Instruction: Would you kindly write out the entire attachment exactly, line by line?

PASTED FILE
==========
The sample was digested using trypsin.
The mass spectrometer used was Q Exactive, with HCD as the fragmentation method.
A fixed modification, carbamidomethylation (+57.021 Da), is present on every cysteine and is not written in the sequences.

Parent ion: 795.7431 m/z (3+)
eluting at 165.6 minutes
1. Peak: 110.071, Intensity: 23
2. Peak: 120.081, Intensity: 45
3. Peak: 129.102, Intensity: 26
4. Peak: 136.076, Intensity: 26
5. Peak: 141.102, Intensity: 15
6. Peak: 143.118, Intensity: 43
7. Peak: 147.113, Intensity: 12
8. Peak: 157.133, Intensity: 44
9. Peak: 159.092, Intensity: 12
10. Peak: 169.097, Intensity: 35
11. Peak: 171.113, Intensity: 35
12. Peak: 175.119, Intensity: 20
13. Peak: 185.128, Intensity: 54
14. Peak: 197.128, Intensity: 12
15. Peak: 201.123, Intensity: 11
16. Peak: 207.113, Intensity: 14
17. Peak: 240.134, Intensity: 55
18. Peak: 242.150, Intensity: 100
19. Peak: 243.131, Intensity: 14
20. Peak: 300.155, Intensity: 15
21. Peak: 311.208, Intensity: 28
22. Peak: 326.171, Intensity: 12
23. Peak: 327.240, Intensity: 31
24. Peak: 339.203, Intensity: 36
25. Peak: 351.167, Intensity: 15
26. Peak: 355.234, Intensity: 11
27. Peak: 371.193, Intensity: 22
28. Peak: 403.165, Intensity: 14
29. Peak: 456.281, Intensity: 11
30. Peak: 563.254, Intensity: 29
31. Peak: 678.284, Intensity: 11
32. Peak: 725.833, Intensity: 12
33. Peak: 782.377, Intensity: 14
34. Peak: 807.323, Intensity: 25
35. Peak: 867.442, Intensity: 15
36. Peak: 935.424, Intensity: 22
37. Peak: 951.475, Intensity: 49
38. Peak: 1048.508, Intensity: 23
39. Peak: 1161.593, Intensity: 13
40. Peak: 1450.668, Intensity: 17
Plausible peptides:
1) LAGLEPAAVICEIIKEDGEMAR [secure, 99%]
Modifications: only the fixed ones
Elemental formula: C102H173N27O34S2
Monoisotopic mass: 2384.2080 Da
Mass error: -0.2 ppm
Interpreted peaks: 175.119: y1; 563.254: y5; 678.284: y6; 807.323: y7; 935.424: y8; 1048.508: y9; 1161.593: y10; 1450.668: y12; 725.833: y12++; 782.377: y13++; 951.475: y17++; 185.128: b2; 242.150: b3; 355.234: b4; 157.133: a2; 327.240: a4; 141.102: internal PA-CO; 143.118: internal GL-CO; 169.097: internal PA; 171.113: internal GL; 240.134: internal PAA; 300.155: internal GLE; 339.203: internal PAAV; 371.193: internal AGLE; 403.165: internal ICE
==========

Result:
The sample was digested using trypsin.
The mass spectrometer used was Q Exactive, with HCD as the fragmentation method.
A fixed modification, carbamidomethylation (+57.021 Da), is present on every cysteine and is not written in the sequences.

Parent ion: 795.7431 m/z (3+)
eluting at 165.6 minutes
1. Peak: 110.071, Intensity: 23
2. Peak: 120.081, Intensity: 45
3. Peak: 129.102, Intensity: 26
4. Peak: 136.076, Intensity: 26
5. Peak: 141.102, Intensity: 15
6. Peak: 143.118, Intensity: 43
7. Peak: 147.113, Intensity: 12
8. Peak: 157.133, Intensity: 44
9. Peak: 159.092, Intensity: 12
10. Peak: 169.097, Intensity: 35
11. Peak: 171.113, Intensity: 35
12. Peak: 175.119, Intensity: 20
13. Peak: 185.128, Intensity: 54
14. Peak: 197.128, Intensity: 12
15. Peak: 201.123, Intensity: 11
16. Peak: 207.113, Intensity: 14
17. Peak: 240.134, Intensity: 55
18. Peak: 242.150, Intensity: 100
19. Peak: 243.131, Intensity: 14
20. Peak: 300.155, Intensity: 15
21. Peak: 311.208, Intensity: 28
22. Peak: 326.171, Intensity: 12
23. Peak: 327.240, Intensity: 31
24. Peak: 339.203, Intensity: 36
25. Peak: 351.167, Intensity: 15
26. Peak: 355.234, Intensity: 11
27. Peak: 371.193, Intensity: 22
28. Peak: 403.165, Intensity: 14
29. Peak: 456.281, Intensity: 11
30. Peak: 563.254, Intensity: 29
31. Peak: 678.284, Intensity: 11
32. Peak: 725.833, Intensity: 12
33. Peak: 782.377, Intensity: 14
34. Peak: 807.323, Intensity: 25
35. Peak: 867.442, Intensity: 15
36. Peak: 935.424, Intensity: 22
37. Peak: 951.475, Intensity: 49
38. Peak: 1048.508, Intensity: 23
39. Peak: 1161.593, Intensity: 13
40. Peak: 1450.668, Intensity: 17
Plausible peptides:
1) LAGLEPAAVICEIIKEDGEMAR [secure, 99%]
Modifications: only the fixed ones
Elemental formula: C102H173N27O34S2
Monoisotopic mass: 2384.2080 Da
Mass error: -0.2 ppm
Interpreted peaks: 175.119: y1; 563.254: y5; 678.284: y6; 807.323: y7; 935.424: y8; 1048.508: y9; 1161.593: y10; 1450.668: y12; 725.833: y12++; 782.377: y13++; 951.475: y17++; 185.128: b2; 242.150: b3; 355.234: b4; 157.133: a2; 327.240: a4; 141.102: internal PA-CO; 143.118: internal GL-CO; 169.097: internal PA; 171.113: internal GL; 240.134: internal PAA; 300.155: internal GLE; 339.203: internal PAAV; 371.193: internal AGLE; 403.165: internal ICE